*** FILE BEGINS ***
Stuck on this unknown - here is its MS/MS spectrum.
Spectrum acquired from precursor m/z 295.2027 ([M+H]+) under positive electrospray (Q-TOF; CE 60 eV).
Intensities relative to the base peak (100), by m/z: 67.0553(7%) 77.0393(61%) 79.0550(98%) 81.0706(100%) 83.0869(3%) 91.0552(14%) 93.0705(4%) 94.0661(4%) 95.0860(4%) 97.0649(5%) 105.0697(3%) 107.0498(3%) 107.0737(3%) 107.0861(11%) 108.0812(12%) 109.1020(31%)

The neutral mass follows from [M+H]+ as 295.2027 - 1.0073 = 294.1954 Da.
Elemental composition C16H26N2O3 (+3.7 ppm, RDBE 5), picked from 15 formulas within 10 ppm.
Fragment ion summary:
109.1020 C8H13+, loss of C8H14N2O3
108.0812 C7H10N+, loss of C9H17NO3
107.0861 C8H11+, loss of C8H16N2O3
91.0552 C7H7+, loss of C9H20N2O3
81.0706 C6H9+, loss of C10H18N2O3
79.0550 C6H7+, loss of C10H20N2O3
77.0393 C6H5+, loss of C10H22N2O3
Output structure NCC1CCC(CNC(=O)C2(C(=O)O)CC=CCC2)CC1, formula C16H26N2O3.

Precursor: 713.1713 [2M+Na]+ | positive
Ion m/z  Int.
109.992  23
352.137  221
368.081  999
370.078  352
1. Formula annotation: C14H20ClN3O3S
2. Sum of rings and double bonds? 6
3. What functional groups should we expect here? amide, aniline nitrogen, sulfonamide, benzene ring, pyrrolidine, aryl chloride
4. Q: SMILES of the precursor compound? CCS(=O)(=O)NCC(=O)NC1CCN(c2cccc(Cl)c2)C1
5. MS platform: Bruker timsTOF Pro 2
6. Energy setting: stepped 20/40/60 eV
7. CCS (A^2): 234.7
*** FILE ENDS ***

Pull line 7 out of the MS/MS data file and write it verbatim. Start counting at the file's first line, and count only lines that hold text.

109.1020 C8H13+, loss of C8H14N2O3